Open to the Public
Hiking, bird watching, wildflower viewing, exploring. View All
Tips and guidelines for visiting this preserve. View All
According to land-survey records from 1846, many of the same species exist today as did more than a hundred years ago.
Why You Should Visit
On this high-quality savanna, scattered oaks and hickories raise full, gnarled canopies, while tall bottlebrush grass, little bluestem and blazing stars wave beneath. The ravines and creeks are worth exploring for the chance of meeting a shy turtle, delicate ferns or elusive birds.
Location - Laclede County, west of Lebanon on either side of Highway 00.
Hours - Daylight
Size - 920 acres
Recent ice storms in southern and mid-Missouri have caused some trees to split and large, heavy branches to break off but not fall. In heavy winds or with time, these tree limbs could come down. When visiting and hiking through wooded areas, be aware of your surroundings and consider these dangers before proceeding. The savanna is under intense study, so one might notice trees flagged to delineate test plots or other studies. The terrain is steep near the ravines. While you're never far from the highway, a topographic map and compass may be useful in navigating the ravines. There are no designated trails.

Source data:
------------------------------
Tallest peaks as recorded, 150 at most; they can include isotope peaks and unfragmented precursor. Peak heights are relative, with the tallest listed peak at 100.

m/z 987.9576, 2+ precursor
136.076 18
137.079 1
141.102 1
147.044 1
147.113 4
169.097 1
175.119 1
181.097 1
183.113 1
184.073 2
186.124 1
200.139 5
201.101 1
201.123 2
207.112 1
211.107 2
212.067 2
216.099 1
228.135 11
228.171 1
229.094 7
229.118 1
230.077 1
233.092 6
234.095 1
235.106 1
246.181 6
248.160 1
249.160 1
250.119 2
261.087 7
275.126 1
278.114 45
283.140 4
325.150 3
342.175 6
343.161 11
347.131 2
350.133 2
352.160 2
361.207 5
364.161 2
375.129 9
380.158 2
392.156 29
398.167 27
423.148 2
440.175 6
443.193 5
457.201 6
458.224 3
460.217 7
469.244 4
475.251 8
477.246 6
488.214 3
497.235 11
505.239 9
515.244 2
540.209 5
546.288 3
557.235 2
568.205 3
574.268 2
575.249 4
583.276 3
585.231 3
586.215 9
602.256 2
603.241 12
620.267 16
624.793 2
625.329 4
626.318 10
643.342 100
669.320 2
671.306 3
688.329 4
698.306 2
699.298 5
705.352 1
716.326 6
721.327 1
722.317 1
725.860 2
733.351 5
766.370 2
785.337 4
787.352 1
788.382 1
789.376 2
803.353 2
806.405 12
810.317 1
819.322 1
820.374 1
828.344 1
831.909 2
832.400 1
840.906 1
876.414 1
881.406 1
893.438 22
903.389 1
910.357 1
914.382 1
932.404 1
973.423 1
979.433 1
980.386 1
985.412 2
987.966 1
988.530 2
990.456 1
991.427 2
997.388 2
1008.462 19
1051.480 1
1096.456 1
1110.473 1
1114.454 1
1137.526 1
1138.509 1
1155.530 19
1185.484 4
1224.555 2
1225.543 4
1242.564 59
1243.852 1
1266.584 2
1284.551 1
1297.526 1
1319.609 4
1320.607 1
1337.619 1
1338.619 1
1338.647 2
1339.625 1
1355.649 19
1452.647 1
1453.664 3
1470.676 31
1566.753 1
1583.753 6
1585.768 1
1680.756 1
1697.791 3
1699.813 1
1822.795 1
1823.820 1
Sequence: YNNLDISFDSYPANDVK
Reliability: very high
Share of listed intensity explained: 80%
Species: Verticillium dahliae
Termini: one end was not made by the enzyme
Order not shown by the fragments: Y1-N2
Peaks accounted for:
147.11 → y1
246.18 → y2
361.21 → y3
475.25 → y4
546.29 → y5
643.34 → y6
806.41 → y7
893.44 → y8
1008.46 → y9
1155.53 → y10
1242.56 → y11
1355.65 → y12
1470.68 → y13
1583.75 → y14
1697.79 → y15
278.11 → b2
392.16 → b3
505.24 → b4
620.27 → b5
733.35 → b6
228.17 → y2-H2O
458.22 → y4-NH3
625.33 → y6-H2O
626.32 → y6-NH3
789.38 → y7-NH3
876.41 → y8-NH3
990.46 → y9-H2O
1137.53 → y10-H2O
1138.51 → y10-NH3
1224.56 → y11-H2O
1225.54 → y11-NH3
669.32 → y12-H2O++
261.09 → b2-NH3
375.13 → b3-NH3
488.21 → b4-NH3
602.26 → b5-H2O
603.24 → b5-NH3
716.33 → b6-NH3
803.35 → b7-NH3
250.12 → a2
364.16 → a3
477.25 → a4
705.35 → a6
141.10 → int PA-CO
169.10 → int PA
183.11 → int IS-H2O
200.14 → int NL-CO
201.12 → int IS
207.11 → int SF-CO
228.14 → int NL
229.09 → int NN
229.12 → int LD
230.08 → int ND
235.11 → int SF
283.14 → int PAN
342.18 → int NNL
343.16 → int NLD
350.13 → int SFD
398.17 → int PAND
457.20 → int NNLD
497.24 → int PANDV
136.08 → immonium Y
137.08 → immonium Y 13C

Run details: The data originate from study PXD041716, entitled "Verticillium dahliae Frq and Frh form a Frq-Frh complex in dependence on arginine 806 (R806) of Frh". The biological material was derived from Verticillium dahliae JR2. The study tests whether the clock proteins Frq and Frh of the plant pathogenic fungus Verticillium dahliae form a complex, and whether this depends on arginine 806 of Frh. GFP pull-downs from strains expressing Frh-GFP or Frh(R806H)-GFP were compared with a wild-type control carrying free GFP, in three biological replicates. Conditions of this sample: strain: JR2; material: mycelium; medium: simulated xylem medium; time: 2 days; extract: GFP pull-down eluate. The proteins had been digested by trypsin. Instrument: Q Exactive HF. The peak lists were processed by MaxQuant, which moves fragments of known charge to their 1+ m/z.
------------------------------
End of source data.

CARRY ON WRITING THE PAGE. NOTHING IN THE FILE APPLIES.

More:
What the Conservancy Has Done/Is Doing
Ongoing management, including the use of controlled burns, is restoring the grass/woodland complex, creating a habitat similar to that which existed prior to European settlement. The Nature Conservancy's vision is to restore 15,000 acres of rolling uplands and valleys, anchored by Bennett Spring Savanna, along a 10-mile stretch of the upper Niangua River near Lebanon.
Why the Conservancy Selected This Site
Bennett Spring Savanna is one of the last intact Ozark savannas, a globally unique landscape. It protects part of the re-charge area to nearby Bennett Springs, one of the Midwest's most popular fishing destinations.
What to See: Plants
Look for oaks, hickories, bottlebrush grass, Indian grass, blazing stars, Downy blue gentian, pink milkwort, royal catchfly, stiff aster.
What to See: Animals
Also, Baltimore checkerspot butterfly, ringed salamander, three-toed box turtle, woodland snakes and other commonly seen woodland animals such as wild turkeys.
Check local weather forecast and dress accordingly. Long pants and sleeves, hiking boots, hat and drinking water are recommended. During warm weather, light color and light-weight clothing is suggested. Repellent, binoculars and field guide(s) are worth bringing.
- From Lebanon, go west on Highway 64 toward Bennett Spring State Park.
- Travel west through the park on 64A; turn left onto Highway 00.
- Continue south on Highway 00 for six miles and look for preserve
sign and small gravel pull-off.